What does 'by' add to here?

They walked along by the old canal.


3 Answers 3


To denote that they walked adjacent to the canal, rather than along it.

The phrase could alternatively be written:

They walked along beside the old canal.

  • @Lambie The word adjacent in my answer is referring to the use of by (per the question), not the use of along. As you've correctly pointed out in your excellent answer, the use of along conveys a sense of ongoing leisurely strolling.
    – Lee Mac
    Nov 24, 2018 at 16:14
  • "Adjacent" is fine.
    – BillJ
    Nov 24, 2018 at 17:45
  • @BillJ "To denote they walked adjacent to the canal rather than along it": So that means that to walk adjacent to something and walk along something are different? I doubt that...they are the same thing.
    – Lambie
    Nov 24, 2018 at 18:47
  • 1
    @Lambie in the specific context of a canal, they do mean the same thing because there is normally no other way to walk along a canal. But if you replace "canal" with "road" there is a difference between walking along the road (which suggests actually on the road surface) and walking along beside the road (on the grass next to it, perhaps). Nov 24, 2018 at 19:29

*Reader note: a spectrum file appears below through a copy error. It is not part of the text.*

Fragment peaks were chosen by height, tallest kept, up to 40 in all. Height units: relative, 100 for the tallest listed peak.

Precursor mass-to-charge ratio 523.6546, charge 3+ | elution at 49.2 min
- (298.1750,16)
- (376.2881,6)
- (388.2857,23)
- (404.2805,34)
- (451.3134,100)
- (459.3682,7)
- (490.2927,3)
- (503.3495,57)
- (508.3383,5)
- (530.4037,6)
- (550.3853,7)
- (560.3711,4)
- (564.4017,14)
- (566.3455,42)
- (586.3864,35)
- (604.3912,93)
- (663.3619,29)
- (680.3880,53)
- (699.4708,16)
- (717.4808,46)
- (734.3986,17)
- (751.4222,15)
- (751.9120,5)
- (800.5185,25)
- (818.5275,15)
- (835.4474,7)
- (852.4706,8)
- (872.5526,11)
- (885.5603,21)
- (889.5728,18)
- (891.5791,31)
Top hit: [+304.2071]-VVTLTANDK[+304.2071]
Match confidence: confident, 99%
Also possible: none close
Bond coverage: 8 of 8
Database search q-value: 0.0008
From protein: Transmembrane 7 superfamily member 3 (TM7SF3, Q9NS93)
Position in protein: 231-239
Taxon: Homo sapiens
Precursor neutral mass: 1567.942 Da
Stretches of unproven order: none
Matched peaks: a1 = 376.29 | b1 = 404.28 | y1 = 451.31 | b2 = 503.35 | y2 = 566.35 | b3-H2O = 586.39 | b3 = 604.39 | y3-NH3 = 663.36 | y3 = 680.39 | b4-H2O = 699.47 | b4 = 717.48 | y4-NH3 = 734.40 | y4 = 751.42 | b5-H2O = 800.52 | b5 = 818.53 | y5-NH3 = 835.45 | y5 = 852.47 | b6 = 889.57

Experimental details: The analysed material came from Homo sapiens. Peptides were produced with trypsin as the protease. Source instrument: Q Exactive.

• 2
    "Walk along the canal" sounds wrong to my (British English) ears, unless the canal is disused and dry. You can walk "along the tow-path", or "along the [canal] bank", but not "along the canal" itself, unless you can walk on water!
    – alephzero
    Nov 24, 2018 at 19:54

They |walked along| in silence. [right, we say along so it doesn't sound so abrupt and provides the idea of the ongoingness of the walking, no canal]

They walked |along the canal|. [right, means: the path or banks that are located beside the canal]

Here's the tricky bit: They walked by the canal and into town**. [they passed it during their walk].

As in: They walked by the school to the park. [they passed it and reached the park].

However, they walked along [in silence] by the field or canal means:

They walked along [ongoingness idea] by the field or by the canal with nothing else, means: they were parallel to it and not walking past it.

walk along = to stroll, to walk unhurriedly in an ongoing manner walk by [some thing] = [go by or go past something] BUT: walk by [some thing] can also mean: along or beside some thing.

But both together can only mean: to stroll or walk along the length of a thing: a road or path that goes by a field, a river, or other structure.


Don't forget that by is a preposition which, besides its other numerous meanings, basically means this:

near or at the side of

So, what the quote in question is saying is that they were walking along the old canal and the walking process was happening very close to it (or, in other words, by it).

  • Yes, but the tricky bit is along and by together.
    – Lambie
    Nov 25, 2018 at 17:37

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